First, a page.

We initially review two key questions raised on this appeal. First, what must a plaintiff show in order to recover in a strict products liability tort action under Pennsylvania law, which incorporates section 402A of the Restatement (Second) of Torts? Second, having admitted evidence of a decedent's conduct immediately before an accident, what must a district court do to fulfill its obligation to explain to a jury the appropriate use of such information?
Section 402A, which was adopted by the Supreme Court of Pennsylvania in Webb v. Zern, 220 A.2d 853, 854 (Pa. 1966), "imposes strict liability for injuries caused by defective product design." *fn2 Pacheco v. Coats Co., Inc., 26 F.3d 418, 421 (3d Cir. 1994)(citing Lewis v. Coffing Hoist Div., Duff-Norton Co., 528 A.2d 590, 592 (Pa. 1987)). See also Phillips v. A-Best Products Co., 665 A.2d 1167, 1170 (Pa. 1995)(acknowledging Pennsylvania's adoption of section 402A). In the words of the Pennsylvania Supreme Court, "Section 402A . . . requires only proof that a product was sold in a defective condition unreasonably dangerous to the user or consumer, and that the defect was the proximate cause of plaintiff's injuries." Walton v. Avco Corp., 610 A.2d 454, 458 (Pa. 1992). "Manufacturers are held as guarantors upon a finding of defect and causation." Id. at 462.
In order to prevail in a section 402A action, the plaintiff must show that a product is "unreasonably dangerous to intended users for its intended use." Pacheco, 26 F.3d at 422 (emphasis omitted). In interpreting the phrase "intended use", we have held that "the intended use of a product `includes all those [uses] which are reasonably foreseeable to the seller.' " Id. (quoting Sheldon v. West Bend Equip. Corp., 718 F.2d 603, 608 (3d Cir. 1983)(alteration added)). Under the strict liability test, therefore, a defendant is liable for causing injury to a person who was behaving in a foreseeable manner. This principle is reflected in the jury instruction recommended by Pennsylvania's Committee for Proposed Standard Jury Instructions, which the Pennsylvania Supreme Court endorsed in Azzarello v. Black Bros. Co., Inc.:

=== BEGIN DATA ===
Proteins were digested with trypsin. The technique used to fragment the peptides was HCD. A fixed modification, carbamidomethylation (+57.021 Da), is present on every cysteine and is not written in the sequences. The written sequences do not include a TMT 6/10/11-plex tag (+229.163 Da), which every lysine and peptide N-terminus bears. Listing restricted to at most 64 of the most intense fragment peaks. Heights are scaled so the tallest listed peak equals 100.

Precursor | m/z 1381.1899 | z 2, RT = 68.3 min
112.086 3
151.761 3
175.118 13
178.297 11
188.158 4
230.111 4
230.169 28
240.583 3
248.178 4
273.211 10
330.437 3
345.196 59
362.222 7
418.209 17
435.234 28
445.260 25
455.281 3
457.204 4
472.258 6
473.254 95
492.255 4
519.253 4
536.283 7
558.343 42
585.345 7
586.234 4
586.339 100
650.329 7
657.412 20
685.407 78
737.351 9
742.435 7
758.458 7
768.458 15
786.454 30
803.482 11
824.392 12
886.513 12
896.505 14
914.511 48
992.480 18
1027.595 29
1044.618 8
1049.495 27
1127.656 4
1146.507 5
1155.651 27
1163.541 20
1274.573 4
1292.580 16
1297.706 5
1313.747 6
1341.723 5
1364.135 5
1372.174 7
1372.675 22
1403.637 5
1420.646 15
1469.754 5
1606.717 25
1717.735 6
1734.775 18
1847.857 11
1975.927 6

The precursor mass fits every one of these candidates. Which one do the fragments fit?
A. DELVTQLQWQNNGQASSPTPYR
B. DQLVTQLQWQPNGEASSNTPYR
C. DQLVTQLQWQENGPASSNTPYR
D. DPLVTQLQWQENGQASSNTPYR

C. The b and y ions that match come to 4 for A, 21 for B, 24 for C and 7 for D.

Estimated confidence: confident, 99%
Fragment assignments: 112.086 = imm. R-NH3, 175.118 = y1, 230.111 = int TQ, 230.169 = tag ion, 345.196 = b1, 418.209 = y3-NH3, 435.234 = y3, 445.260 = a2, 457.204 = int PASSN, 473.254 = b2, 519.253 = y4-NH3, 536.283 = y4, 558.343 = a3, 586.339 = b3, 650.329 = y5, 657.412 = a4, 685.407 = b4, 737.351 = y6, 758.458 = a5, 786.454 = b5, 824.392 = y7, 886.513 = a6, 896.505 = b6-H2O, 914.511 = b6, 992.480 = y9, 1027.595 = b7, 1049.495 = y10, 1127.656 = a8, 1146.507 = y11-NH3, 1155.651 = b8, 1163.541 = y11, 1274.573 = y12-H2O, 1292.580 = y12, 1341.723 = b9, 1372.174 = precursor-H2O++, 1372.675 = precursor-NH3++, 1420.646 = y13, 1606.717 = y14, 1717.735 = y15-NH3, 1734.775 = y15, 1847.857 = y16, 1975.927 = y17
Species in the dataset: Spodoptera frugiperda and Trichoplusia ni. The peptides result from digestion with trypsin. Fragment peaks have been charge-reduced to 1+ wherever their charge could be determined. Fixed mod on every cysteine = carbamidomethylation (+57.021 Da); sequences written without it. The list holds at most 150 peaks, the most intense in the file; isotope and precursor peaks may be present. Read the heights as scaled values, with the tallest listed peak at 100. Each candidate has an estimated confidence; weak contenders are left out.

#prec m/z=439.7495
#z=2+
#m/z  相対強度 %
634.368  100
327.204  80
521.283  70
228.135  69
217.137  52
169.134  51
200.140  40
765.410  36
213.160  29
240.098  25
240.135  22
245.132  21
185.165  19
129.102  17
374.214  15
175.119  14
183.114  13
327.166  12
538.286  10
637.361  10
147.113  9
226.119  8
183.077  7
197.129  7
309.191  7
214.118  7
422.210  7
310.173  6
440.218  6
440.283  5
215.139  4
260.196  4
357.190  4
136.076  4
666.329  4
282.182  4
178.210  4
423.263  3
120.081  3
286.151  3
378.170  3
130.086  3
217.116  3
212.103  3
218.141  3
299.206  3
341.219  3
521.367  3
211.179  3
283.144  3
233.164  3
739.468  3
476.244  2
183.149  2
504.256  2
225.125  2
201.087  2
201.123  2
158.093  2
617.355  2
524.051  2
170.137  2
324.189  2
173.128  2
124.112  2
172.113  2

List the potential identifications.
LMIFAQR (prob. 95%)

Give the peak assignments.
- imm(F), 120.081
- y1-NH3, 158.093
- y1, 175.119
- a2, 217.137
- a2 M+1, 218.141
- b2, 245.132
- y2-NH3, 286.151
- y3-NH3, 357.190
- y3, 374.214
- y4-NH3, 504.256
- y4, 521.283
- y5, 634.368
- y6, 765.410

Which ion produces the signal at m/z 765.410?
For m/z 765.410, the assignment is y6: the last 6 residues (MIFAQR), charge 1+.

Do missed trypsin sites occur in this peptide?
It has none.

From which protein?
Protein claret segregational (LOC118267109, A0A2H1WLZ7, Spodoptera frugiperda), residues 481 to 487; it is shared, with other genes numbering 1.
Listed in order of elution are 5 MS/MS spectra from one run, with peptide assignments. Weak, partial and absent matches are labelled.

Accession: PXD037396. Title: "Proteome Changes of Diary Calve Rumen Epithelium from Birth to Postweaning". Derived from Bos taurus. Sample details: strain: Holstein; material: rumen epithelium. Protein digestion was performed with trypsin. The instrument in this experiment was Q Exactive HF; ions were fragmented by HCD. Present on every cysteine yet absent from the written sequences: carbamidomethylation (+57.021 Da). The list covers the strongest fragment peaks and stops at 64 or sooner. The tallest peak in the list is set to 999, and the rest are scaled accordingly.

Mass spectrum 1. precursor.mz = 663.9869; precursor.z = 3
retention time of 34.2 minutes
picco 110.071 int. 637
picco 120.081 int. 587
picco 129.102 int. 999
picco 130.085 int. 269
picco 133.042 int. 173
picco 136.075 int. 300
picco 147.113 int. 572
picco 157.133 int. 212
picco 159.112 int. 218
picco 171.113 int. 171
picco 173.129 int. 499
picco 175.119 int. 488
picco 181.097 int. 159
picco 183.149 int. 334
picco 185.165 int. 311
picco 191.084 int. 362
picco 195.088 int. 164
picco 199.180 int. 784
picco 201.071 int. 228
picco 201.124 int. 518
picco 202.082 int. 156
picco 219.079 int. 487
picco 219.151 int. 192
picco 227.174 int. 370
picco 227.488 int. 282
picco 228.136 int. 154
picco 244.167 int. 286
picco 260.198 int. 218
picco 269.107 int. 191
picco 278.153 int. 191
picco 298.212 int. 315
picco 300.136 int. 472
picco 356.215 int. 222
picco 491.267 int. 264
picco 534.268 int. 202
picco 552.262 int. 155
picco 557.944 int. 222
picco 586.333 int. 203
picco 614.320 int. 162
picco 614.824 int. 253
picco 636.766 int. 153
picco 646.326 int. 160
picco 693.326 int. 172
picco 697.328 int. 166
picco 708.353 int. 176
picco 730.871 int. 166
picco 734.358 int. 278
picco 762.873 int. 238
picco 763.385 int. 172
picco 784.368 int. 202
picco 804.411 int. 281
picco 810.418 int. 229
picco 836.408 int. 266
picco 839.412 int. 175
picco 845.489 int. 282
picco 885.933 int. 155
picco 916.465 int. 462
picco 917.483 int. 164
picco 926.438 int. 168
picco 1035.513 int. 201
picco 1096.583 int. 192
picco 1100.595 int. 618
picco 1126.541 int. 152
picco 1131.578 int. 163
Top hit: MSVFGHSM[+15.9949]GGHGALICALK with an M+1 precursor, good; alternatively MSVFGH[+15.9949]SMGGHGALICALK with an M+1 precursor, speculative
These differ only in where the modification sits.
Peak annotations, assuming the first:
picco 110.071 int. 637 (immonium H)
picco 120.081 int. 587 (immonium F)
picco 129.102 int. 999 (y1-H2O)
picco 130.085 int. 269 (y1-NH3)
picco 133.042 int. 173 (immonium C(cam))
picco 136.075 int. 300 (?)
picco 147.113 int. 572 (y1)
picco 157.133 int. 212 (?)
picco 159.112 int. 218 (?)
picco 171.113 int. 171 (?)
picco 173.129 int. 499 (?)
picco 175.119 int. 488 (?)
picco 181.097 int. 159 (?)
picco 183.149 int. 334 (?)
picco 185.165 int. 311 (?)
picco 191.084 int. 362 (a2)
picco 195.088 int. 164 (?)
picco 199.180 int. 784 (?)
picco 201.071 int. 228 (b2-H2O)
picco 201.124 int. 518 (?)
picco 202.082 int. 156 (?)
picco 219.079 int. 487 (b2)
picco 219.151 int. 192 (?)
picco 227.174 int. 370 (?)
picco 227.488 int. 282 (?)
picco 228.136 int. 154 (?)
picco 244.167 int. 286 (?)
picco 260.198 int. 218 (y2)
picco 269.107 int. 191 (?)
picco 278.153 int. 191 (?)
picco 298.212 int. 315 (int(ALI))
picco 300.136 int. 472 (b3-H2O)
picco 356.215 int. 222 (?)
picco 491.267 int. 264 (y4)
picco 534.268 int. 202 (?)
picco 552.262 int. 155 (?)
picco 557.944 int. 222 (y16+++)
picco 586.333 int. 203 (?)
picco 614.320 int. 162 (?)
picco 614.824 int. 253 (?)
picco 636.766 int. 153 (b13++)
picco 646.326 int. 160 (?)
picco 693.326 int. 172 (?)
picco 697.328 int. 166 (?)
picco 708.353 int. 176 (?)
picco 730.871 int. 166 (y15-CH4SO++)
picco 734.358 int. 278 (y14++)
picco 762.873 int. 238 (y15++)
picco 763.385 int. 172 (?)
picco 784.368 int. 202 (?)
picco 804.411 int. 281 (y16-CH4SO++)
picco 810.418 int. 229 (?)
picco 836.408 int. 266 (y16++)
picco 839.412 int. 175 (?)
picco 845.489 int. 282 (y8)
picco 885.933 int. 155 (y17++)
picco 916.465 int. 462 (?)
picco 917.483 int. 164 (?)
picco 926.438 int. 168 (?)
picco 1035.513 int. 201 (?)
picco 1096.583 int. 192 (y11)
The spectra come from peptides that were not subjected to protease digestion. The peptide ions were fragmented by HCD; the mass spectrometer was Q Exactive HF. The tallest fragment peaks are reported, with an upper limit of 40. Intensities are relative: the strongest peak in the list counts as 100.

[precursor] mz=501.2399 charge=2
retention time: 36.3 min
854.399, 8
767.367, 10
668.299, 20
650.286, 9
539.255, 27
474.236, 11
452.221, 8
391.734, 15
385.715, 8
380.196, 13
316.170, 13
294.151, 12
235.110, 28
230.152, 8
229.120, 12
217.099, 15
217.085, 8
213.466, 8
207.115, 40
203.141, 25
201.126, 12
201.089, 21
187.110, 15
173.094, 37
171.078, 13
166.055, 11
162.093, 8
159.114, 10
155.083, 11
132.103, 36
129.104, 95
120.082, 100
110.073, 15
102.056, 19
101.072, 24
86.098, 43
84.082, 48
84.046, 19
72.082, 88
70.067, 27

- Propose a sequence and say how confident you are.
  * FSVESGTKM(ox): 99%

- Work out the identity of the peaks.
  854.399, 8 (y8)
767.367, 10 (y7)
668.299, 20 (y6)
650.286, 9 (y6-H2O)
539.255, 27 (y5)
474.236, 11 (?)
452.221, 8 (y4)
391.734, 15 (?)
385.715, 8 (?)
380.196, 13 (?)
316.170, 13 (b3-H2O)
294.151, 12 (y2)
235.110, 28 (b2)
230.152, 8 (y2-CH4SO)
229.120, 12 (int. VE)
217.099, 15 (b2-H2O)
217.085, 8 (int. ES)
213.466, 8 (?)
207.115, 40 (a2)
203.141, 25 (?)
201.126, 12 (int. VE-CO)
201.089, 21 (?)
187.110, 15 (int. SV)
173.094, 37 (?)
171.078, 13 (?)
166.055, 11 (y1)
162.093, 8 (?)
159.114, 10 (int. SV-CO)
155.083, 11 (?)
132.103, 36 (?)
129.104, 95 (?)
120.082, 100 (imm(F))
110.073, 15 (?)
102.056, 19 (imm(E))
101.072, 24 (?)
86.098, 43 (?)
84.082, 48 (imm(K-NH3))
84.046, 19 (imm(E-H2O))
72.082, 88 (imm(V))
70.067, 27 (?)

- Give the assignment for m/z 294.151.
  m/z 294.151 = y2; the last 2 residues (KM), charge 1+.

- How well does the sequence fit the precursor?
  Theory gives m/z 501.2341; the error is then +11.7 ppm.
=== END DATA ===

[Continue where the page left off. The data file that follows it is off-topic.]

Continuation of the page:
The product must . . . be provided with every element necessary to make it safe for [its intended] use, and without any condition that makes it unsafe for [its intended] use. If you find that the product, at the time it left the defendant's control, lacked any element necessary to make it safe for [its intended] use or contained any condition that made it unsafe for[its intended] use, then the product was defective, and the defendant is liable for all harm caused by such defect.
391 A.2d 1020, 1027 n.12 (Pa. 1978). See also Lewis v. Coffing Hoist Div., Duff-Norton Co., 528 A.2d 590, 593 (Pa. 1987).
Section 402A liability cannot be found if, at the time of the accident, the product was being used in an unforeseeable manner. The requirement of foreseeability therefore enables strict liability to exist without transforming manufacturers into absolute insurers of their products. The importance of this rule has been repeatedly demonstrated in the courts. In Sheldon, 718 F.2d at 608, we held that "the district court[should not] fail to instruct the jury to the effect that the intended use of a product includes any use which is reasonably foreseeable to the seller." See also Schell v. AMF, Inc., 567 F.2d 1259, 1263 (3d Cir. 1977)(quoting Kuisis v. Baldwin-Lima-Hamilton Corp., 319 A.2d 914, 921 n.13 (Pa. 1974))("whether a particular use of a product is abnormal depends on whether the use was reasonably foreseeable by the seller."). In Eck v. Powermatic Houdaille, 527 A.2d 1012, 1019 (Pa. Super. 1987), the Superior Court of Pennsylvania reversed a trial court on the grounds that "the established rule of law . . . requires consideration of `foreseeability' " in the jury instruction in a strict products liability action.
The concept of foreseeability is relevant to strict products liability cases for the purpose of determining whether the use that was made of a product at the time of the accident was one that the manufacturer could have reasonably anticipated. See Schell, 567 F.2d at 1263. In order to prevail in a section 402A products liability action, then, the plaintiff must show that: (1) a product defect (2) caused a harm (3) while the product was being used in a foreseeable manner.
As the Pennsylvania Superior Court held in Sweitzer v. Dempster Sys., 539 A.2d 880, 882 (Pa. Super. 1988)(citing Salvador v. Atlantic Steel Boiler Co., 319 A.2d 903, 907 (Pa. 1974)(emphasis added)):
The role of foreseeability in a product liability case is consistent with the broad and sound social policy underlying Section(s) 402A; that is, as between an innocent user of a product and a manufacturer or seller who is engaged in the business of manufacturing or selling a product, risk of loss for injuries resulting from the use of a defective product shall be borne by the manufacturer and/or seller.